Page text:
While Granderson is walking slightly less this year, the main reason his OBP has fallen so far is because his batting average has dropped from .259 last year to .224 this season. In addition, his BABIP has sunk from .305 in 2015 to .250 this season. That’s a 55-point drop.
The reason for this appears to be because Granderson has been hitting far more ground balls this year than he did in 2015. His ground ball rate has jumped up almost nine points, from 30.8% last year to 39.0% this year. As a pure pull hitter, this is not an ideal development for him. He’s been shifted in nearly every at-bat this season, so his pulling the ball on the ground more often is playing right into the opposition’s hands, and resulting in easy outs. So while Granderson will probably come out of this awful dry spell, it’s tough to see how much better he can become if he continues to roll over balls right into the shift.
So with bad defense and an OBP being dragged down by a batting average that doesn’t appear likely to improve significantly at this point without a drastic change in approach, Granderson is essentially valueless without his power, which he had not shown for a month before his solo shot on Wednesday night. If those trends continue, the Mets would be hard pressed to support playing Granderson at all when Conforto returns from the minor leagues.
Yes, Conforto has been very bad, as well, so it’s understandable that the Mets would want to play Granderson over him if they’re trying to win games and stay in the race. Even with his huge slump, Granderson has still been the better hitter and has more center field experience between the two. And the Mets do have a lot of money tied to Granderson through 2017. But the Mets are falling further out of out of the race every day, and Conforto is the far more important piece to the franchise going forward. It really cannot be overstated how important Conforto’s success is for the future of this team.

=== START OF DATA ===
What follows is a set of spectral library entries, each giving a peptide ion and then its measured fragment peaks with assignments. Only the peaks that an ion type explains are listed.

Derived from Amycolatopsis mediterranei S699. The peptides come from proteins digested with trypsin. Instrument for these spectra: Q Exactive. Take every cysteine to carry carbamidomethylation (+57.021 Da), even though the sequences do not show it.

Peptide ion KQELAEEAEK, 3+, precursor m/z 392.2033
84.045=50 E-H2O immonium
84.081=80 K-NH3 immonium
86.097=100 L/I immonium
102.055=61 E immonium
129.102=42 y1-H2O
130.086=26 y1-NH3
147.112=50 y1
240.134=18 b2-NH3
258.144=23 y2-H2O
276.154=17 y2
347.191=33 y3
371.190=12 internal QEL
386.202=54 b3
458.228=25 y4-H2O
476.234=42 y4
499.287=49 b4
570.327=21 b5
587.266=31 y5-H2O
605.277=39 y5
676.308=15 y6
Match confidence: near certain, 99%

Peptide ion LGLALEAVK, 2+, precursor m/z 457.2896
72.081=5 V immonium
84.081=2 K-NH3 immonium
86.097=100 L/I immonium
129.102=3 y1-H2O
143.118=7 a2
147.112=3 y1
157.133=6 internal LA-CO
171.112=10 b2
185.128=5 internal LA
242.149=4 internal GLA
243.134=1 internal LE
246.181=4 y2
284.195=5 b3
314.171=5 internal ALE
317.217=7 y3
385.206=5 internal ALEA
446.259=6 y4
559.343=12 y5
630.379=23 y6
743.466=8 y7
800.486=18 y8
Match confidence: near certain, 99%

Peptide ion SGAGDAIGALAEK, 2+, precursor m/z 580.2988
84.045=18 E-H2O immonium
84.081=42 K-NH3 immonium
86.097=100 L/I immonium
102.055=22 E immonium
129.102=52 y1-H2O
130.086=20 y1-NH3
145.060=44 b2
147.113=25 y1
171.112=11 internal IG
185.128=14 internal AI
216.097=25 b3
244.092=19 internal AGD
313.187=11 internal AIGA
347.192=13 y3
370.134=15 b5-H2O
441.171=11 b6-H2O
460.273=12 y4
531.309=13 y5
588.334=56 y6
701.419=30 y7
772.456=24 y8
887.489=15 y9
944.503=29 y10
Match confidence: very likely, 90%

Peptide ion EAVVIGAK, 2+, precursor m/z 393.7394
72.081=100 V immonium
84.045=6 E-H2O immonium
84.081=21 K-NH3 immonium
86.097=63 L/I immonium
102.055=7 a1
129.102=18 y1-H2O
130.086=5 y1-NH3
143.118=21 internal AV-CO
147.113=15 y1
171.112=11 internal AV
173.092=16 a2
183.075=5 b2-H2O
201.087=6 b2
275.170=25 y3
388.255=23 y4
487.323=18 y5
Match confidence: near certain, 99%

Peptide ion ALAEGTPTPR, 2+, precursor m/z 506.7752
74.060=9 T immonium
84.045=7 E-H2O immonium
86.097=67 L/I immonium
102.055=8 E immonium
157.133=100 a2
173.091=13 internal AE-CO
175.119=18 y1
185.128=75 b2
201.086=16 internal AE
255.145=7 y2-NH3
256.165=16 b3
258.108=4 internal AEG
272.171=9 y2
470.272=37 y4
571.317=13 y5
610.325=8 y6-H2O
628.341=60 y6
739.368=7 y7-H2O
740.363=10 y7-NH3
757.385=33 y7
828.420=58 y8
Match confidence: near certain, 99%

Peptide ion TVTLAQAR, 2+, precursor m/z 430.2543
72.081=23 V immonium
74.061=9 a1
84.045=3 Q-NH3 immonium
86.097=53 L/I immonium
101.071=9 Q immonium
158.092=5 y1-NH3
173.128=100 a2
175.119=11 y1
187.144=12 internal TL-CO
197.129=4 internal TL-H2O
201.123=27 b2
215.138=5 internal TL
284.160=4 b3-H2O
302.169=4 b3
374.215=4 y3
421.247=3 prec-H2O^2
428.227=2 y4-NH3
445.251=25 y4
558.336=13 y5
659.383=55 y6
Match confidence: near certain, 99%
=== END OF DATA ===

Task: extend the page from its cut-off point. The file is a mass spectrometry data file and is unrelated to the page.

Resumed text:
Starting Conforto every day in center field would have two benefits: It would allow Conforto to get consistent reps at the major league level again, and it would enable the Mets to get an extended look at Conforto in center field—and get a better read on his abilities there in preparation for next season. And with the team struggling and now 4.0 games behind the Cardinals for the second Wild Card, it might be time to start thinking more about next season and less about this season.
Curtis Granderson had a tremendous 2015 season that Mets fans will always remember and appreciate. He is an ambassador for the game off the field, and is one of the all-around nicest people in baseball. He can still be a useful player, but with the Mets slipping in the standings, the long-term value of Michael Conforto’s development in the major leagues is significantly higher than Granderson’s potential value to the team for the rest of this season.